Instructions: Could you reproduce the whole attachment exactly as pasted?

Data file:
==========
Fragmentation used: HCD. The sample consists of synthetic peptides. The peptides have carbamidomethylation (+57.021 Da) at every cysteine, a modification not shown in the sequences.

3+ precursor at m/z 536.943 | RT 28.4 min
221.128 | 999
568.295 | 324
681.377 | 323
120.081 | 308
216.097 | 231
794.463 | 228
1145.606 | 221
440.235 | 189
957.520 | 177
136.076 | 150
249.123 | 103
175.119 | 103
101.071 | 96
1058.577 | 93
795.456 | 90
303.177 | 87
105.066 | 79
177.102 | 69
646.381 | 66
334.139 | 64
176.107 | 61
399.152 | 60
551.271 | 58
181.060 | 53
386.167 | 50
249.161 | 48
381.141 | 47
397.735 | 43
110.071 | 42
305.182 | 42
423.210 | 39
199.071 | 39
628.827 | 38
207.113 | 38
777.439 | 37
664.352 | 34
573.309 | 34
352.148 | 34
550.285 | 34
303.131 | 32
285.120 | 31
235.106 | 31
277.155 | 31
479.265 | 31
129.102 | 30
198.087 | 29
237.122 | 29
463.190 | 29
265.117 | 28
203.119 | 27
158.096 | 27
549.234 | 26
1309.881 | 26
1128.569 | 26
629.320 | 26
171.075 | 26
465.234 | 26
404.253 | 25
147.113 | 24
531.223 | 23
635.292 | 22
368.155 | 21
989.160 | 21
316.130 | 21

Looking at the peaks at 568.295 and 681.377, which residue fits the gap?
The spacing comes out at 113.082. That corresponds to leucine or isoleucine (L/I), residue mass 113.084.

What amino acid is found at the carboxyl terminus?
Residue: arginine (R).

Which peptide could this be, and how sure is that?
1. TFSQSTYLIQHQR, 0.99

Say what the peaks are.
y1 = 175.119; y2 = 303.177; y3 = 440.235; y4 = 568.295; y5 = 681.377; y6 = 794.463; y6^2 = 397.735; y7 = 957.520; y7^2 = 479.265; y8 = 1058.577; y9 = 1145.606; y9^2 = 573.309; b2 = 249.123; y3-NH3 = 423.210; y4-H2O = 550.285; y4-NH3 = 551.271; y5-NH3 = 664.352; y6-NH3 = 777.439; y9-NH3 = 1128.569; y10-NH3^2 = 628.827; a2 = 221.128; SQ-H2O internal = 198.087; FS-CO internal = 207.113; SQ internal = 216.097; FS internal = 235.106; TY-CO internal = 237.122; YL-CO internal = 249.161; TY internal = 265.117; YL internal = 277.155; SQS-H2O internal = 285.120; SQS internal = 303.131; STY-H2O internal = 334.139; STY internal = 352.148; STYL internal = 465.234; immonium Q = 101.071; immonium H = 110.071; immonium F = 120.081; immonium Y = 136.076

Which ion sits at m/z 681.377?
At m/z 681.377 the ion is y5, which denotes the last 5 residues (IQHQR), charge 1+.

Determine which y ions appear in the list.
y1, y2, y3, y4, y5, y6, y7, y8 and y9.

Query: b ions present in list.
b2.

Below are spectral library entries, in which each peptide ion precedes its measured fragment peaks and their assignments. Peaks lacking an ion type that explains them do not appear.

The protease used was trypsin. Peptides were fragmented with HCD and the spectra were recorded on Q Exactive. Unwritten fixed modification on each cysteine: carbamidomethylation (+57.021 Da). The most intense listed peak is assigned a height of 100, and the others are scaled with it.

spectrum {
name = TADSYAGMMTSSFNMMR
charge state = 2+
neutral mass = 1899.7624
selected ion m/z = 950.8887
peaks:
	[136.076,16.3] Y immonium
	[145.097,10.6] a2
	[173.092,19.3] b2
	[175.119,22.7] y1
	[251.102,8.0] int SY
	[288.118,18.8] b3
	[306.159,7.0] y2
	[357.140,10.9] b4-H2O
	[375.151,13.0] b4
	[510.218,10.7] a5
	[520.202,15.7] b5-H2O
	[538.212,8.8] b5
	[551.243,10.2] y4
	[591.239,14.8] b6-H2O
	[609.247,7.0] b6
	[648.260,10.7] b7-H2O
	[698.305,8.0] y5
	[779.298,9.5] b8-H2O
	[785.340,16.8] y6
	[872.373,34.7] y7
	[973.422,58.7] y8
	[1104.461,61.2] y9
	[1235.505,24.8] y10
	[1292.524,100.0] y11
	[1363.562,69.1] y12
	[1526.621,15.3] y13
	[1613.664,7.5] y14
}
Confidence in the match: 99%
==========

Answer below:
Fragmentation used: HCD. The sample consists of synthetic peptides. The peptides have carbamidomethylation (+57.021 Da) at every cysteine, a modification not shown in the sequences.

3+ precursor at m/z 536.943 | RT 28.4 min
221.128 | 999
568.295 | 324
681.377 | 323
120.081 | 308
216.097 | 231
794.463 | 228
1145.606 | 221
440.235 | 189
957.520 | 177
136.076 | 150
249.123 | 103
175.119 | 103
101.071 | 96
1058.577 | 93
795.456 | 90
303.177 | 87
105.066 | 79
177.102 | 69
646.381 | 66
334.139 | 64
176.107 | 61
399.152 | 60
551.271 | 58
181.060 | 53
386.167 | 50
249.161 | 48
381.141 | 47
397.735 | 43
110.071 | 42
305.182 | 42
423.210 | 39
199.071 | 39
628.827 | 38
207.113 | 38
777.439 | 37
664.352 | 34
573.309 | 34
352.148 | 34
550.285 | 34
303.131 | 32
285.120 | 31
235.106 | 31
277.155 | 31
479.265 | 31
129.102 | 30
198.087 | 29
237.122 | 29
463.190 | 29
265.117 | 28
203.119 | 27
158.096 | 27
549.234 | 26
1309.881 | 26
1128.569 | 26
629.320 | 26
171.075 | 26
465.234 | 26
404.253 | 25
147.113 | 24
531.223 | 23
635.292 | 22
368.155 | 21
989.160 | 21
316.130 | 21

Looking at the peaks at 568.295 and 681.377, which residue fits the gap?
The spacing comes out at 113.082. That corresponds to leucine or isoleucine (L/I), residue mass 113.084.

What amino acid is found at the carboxyl terminus?
Residue: arginine (R).

Which peptide could this be, and how sure is that?
1. TFSQSTYLIQHQR, 0.99

Say what the peaks are.
y1 = 175.119; y2 = 303.177; y3 = 440.235; y4 = 568.295; y5 = 681.377; y6 = 794.463; y6^2 = 397.735; y7 = 957.520; y7^2 = 479.265; y8 = 1058.577; y9 = 1145.606; y9^2 = 573.309; b2 = 249.123; y3-NH3 = 423.210; y4-H2O = 550.285; y4-NH3 = 551.271; y5-NH3 = 664.352; y6-NH3 = 777.439; y9-NH3 = 1128.569; y10-NH3^2 = 628.827; a2 = 221.128; SQ-H2O internal = 198.087; FS-CO internal = 207.113; SQ internal = 216.097; FS internal = 235.106; TY-CO internal = 237.122; YL-CO internal = 249.161; TY internal = 265.117; YL internal = 277.155; SQS-H2O internal = 285.120; SQS internal = 303.131; STY-H2O internal = 334.139; STY internal = 352.148; STYL internal = 465.234; immonium Q = 101.071; immonium H = 110.071; immonium F = 120.081; immonium Y = 136.076

Which ion sits at m/z 681.377?
At m/z 681.377 the ion is y5, which denotes the last 5 residues (IQHQR), charge 1+.

Determine which y ions appear in the list.
y1, y2, y3, y4, y5, y6, y7, y8 and y9.

Query: b ions present in list.
b2.

Below are spectral library entries, in which each peptide ion precedes its measured fragment peaks and their assignments. Peaks lacking an ion type that explains them do not appear.

The protease used was trypsin. Peptides were fragmented with HCD and the spectra were recorded on Q Exactive. Unwritten fixed modification on each cysteine: carbamidomethylation (+57.021 Da). The most intense listed peak is assigned a height of 100, and the others are scaled with it.

spectrum {
name = TADSYAGMMTSSFNMMR
charge state = 2+
neutral mass = 1899.7624
selected ion m/z = 950.8887
peaks:
	[136.076,16.3] Y immonium
	[145.097,10.6] a2
	[173.092,19.3] b2
	[175.119,22.7] y1
	[251.102,8.0] int SY
	[288.118,18.8] b3
	[306.159,7.0] y2
	[357.140,10.9] b4-H2O
	[375.151,13.0] b4
	[510.218,10.7] a5
	[520.202,15.7] b5-H2O
	[538.212,8.8] b5
	[551.243,10.2] y4
	[591.239,14.8] b6-H2O
	[609.247,7.0] b6
	[648.260,10.7] b7-H2O
	[698.305,8.0] y5
	[779.298,9.5] b8-H2O
	[785.340,16.8] y6
	[872.373,34.7] y7
	[973.422,58.7] y8
	[1104.461,61.2] y9
	[1235.505,24.8] y10
	[1292.524,100.0] y11
	[1363.562,69.1] y12
	[1526.621,15.3] y13
	[1613.664,7.5] y14
}
Confidence in the match: 99%